Cohabitation After Divorce: What You Need to Know
Are you worried about cohabitation after divorce?
This area of family law can be a complex one, which means it’s really important to have all the facts before you make any big decisions.
Many individuals who have found a new partner after breaking up with their spouse have serious concerns about how cohabitation will affect things like spousal maintenance payments, division of goods and their rights in a divorce.
This blog will help to answer a few common questions, so you can get the facts straight before you move on.
Will cohabiting with a new partner affect the outcome of my divorce settlement?
It’s highly likely that cohabitation with a new partner will influence the outcome of your divorce settlement. In fact, even actively and openly dating can be problematic during a divorce, leading some family court judges to see your financial and romantic future as stable, thereby minimising your claim to spousal maintenance.
Cohabitation, meanwhile, is a clear indication to judges that your financial future is stable and supported, irrespective of the facts. In short, moving in with someone new while undergoing a divorce will negatively impact your chance of recieving the maintence, assets and goods you feel you are entitled to.
Will I lose my spousal or child maintenance payments if I move in with a new partner?
In short, no. No matter how long you have been living with a new partner, your ex-spouse is still obligated to pay maintenance, unless there is a clear stipulation in your court order that payments will stop when you cohabit with a new partner or remarry. Child support is even more set in stone.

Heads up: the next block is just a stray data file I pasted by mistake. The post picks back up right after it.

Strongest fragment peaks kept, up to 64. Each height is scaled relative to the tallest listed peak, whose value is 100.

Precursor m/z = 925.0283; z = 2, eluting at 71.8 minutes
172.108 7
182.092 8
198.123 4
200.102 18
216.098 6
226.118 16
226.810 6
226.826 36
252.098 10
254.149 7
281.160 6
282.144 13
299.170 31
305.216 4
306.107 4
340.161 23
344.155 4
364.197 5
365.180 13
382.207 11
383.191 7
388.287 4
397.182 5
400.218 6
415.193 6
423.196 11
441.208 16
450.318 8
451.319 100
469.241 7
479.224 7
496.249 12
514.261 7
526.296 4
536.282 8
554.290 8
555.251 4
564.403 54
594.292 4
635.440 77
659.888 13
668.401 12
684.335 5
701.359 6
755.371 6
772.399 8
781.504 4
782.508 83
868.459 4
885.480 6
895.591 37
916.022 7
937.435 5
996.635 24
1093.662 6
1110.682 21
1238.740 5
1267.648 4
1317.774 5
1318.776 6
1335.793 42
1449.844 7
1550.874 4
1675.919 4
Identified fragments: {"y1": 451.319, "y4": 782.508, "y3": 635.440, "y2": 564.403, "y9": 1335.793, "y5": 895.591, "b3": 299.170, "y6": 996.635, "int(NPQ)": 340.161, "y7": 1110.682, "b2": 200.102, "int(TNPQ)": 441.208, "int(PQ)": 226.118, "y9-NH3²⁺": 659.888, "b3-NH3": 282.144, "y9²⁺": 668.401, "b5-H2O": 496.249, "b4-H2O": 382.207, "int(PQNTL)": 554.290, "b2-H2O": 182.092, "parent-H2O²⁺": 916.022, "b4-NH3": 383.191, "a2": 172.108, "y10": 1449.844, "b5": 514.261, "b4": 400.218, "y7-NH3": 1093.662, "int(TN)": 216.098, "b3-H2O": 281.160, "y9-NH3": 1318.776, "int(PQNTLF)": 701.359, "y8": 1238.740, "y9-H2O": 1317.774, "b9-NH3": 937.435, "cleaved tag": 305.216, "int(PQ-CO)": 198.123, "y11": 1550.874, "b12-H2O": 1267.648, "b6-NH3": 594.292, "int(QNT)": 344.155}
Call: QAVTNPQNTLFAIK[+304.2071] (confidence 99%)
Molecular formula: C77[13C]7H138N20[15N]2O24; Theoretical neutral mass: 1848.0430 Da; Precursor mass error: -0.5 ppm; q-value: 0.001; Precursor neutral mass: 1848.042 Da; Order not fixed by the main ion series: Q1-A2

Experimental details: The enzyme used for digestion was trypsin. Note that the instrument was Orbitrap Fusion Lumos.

If you are being financially supported by your new partner, your ex-spouse can apply to the court with evidence of this in order to have your spousal maintenance payments terminated.
Do I have to continue to make spousal maintenance payments if my ex-spouse moves in with a new partner?
Yes you do. Unless it has been expressly stipulated in your court order that payments will stop should your ex-spouse begin cohabiting with a new partner, you will need to continue paying maintenance, however frustrating the situation may seem.
If the circumstances appear to be unfair, and your ex-spouse is now being supported financially by their new partner, you can apply to the court to terminate your maintenance payments. To have payments terminated, you will need evidence that your ex-spouse is receiving financial support from their new “other half”.
My ex-spouse has a new partner who “stays over” but does not cohabit – where do I stand?
In cases where a divorce agreement stipulates that maintenance payments will end when the ex-spouse receiving them cohabits with a new partner for a set amount of time, things can become a little cloudy.
Some individuals who are aware of the rules will seek to avoid technically “cohabiting” to avoid losing maintenance payments. This can involve ensuring their new partner stays no more than 3 nights a week, despite a long-term relationship. In these cases its very difficult to prove that your ex-spouse is being supported by their new partner and its wise to seek legal advice to help argue your case.
Do you have more questions about cohabitation after divorce?
Our family law specialists are always happy to help. Get in touch today for a free, no obligation consultation. Please call us now on 0333 12 12345 (International callers +44 1992 505 406), complete a Free Online Enquiry or email firstname.lastname@example.org and we will soon be in touch.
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